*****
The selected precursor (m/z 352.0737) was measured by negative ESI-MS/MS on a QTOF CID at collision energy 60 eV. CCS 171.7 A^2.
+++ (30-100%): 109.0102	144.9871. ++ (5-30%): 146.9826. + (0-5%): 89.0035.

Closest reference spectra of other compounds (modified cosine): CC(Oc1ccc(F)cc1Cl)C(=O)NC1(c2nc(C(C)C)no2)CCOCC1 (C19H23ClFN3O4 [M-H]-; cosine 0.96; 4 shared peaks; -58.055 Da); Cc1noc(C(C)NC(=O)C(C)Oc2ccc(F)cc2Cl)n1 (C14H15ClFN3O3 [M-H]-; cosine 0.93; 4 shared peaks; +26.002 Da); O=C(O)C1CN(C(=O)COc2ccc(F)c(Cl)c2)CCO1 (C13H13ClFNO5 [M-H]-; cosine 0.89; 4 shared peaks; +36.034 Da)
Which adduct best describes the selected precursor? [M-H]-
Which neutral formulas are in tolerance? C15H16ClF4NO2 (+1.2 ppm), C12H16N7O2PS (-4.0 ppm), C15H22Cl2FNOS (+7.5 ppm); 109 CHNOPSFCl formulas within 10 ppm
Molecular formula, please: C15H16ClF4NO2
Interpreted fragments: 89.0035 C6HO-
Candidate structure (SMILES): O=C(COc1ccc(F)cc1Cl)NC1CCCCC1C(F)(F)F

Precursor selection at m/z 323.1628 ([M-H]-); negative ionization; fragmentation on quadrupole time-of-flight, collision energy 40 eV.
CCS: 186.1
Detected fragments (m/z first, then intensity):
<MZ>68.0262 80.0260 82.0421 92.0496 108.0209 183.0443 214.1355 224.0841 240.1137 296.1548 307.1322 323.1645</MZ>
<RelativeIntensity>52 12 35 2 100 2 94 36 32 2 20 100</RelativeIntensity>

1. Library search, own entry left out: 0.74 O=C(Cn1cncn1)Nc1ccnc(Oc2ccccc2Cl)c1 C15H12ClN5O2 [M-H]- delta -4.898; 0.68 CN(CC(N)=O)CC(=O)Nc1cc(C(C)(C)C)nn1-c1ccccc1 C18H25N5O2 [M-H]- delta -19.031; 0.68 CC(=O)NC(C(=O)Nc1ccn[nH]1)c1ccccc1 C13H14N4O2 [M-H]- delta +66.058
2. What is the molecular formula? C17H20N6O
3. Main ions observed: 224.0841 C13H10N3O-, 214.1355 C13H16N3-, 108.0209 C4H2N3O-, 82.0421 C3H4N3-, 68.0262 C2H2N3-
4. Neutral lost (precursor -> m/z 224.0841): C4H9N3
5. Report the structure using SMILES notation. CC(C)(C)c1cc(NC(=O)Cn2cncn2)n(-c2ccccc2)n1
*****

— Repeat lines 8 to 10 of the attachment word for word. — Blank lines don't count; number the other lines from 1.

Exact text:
Candidate structure (SMILES): O=C(COc1ccc(F)cc1Cl)NC1CCCCC1C(F)(F)F

Precursor selection at m/z 323.1628 ([M-H]-); negative ionization; fragmentation on quadrupole time-of-flight, collision energy 40 eV.
CCS: 186.1